BIOMS 4150

BIOMS 4150

Course information provided by the Courses of Study 2024-2025.

Course introduces the immune system and key concepts in immunology. Focuses on the human system and medically relevant pathogens and immunization. Course delves into the cell biology of signaling, genetic recombination and gene expression. Students will learn how immune cells develop, communicate and carry out immune responses. Students will learn how vaccines work and use clinical cases to apply knowledge of immune concepts. Course ends with a brief survey of immune-mediated diseases, cancer immunology and immunotherapies

When Offered Fall.

Permission Note Enrollment limited to: junior and senior undergraduate students; sophomores allowed only by instructor consent.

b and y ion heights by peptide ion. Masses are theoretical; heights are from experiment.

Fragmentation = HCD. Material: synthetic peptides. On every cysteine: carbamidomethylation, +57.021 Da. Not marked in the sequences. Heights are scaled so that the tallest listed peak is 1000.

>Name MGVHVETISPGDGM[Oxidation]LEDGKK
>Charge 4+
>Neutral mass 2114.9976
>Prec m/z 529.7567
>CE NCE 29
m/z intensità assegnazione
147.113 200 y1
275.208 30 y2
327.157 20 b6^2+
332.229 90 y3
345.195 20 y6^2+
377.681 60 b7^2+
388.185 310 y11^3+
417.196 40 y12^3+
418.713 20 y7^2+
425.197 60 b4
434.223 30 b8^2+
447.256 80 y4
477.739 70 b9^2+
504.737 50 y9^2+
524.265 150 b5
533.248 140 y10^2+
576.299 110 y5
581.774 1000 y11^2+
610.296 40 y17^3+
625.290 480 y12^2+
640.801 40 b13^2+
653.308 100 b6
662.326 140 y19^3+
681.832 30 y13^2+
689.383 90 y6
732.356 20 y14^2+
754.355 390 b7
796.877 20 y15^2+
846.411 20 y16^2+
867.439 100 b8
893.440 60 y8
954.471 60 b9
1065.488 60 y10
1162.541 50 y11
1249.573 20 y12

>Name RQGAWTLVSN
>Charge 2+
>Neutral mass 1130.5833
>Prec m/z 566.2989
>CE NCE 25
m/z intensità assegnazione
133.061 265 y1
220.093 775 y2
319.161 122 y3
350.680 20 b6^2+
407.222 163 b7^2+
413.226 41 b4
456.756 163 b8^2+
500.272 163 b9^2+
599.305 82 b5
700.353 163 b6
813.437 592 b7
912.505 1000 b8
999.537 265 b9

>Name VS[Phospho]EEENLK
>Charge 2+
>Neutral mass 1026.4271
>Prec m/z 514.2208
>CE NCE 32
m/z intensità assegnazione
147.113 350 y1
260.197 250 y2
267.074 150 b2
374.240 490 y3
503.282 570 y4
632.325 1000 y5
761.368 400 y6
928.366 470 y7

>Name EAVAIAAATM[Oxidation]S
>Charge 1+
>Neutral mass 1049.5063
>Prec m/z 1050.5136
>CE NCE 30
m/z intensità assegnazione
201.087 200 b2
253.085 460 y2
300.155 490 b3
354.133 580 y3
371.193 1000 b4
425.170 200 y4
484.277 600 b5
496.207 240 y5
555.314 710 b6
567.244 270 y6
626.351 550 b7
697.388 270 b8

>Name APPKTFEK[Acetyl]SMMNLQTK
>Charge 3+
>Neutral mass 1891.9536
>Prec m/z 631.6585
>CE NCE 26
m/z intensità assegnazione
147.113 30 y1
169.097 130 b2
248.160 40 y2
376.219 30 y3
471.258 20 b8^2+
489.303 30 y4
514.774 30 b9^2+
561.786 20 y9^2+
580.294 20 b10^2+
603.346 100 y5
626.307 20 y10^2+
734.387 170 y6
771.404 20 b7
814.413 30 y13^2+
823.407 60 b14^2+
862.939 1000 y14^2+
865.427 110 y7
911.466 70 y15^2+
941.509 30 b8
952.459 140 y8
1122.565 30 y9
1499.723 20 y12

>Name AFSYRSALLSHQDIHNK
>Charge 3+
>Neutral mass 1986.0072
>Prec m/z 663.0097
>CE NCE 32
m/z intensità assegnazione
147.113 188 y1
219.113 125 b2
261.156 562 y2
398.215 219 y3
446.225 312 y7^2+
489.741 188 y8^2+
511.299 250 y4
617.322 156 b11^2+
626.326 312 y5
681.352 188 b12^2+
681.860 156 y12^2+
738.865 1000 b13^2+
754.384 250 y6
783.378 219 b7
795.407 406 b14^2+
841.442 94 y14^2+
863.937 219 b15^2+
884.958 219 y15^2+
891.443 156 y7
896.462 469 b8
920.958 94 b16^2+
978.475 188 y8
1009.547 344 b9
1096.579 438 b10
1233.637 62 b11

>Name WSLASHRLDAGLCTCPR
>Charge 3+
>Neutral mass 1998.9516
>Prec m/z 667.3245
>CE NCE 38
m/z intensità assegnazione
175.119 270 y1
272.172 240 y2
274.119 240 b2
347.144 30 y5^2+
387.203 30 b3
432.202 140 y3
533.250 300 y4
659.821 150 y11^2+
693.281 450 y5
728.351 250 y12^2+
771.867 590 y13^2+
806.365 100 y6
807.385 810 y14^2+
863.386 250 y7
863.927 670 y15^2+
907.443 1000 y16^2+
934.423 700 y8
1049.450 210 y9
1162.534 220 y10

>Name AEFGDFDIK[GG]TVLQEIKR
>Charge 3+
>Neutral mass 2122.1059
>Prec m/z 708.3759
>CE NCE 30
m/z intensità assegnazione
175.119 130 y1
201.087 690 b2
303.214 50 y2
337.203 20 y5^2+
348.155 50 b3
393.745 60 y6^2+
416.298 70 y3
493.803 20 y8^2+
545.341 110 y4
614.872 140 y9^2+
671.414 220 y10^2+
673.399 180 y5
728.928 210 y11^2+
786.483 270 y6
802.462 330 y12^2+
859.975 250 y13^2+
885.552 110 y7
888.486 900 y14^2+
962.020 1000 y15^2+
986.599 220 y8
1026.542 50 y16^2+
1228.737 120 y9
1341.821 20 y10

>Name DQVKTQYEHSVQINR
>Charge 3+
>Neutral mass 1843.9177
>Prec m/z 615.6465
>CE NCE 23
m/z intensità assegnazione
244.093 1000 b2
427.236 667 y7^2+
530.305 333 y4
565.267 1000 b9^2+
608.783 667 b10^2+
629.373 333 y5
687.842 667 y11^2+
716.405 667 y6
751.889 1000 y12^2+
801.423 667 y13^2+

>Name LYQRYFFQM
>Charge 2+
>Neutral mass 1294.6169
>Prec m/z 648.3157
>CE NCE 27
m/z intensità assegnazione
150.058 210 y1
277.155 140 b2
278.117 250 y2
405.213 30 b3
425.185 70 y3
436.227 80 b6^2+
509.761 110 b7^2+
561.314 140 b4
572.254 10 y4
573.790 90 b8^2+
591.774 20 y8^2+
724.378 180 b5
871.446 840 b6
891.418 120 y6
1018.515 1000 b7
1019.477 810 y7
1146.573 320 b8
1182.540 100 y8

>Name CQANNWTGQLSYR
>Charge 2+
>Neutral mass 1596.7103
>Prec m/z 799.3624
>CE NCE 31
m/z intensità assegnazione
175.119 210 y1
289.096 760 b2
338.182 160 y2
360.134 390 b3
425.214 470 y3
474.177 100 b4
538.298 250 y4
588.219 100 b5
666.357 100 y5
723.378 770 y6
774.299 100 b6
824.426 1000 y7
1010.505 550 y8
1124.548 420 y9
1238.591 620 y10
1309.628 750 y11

Comments Highly recommended prerequisite: basic courses in microbiology, genetics, and cell biology. Recommended for those planning to pursue careers in health-related fields, graduate or veterinary studies or those interested in how the body defends itself against diverse threats.

Outcomes
  • State the purpose of the immune system & typical threats that it addresses.
  • Relate the functions of cells, mediators & tissues involved in immune responses.
  • Recount how extraordinarily diverse lymphocytes & antibodies meet evolving threats.
  • Describe protective immune responses against pathogens in different tissues.
  • Apply key immune concepts to clinical cases of immune deficiency.
  • Explain how vaccines and monoclonal antibody therapies work.
  • Practice science literacy skills on the topics of immunization and public health.

View Enrollment Information

Syllabi: none
  •   Regular Academic Session.  Combined with: BIOMS 6150

  • 3 Credits Stdnt Opt

  •  1660 BIOMS 4150   LEC 001

  • Instruction Mode: In Person
    Enrollment limited to: juniors and seniors; sophomores by permission of instructor.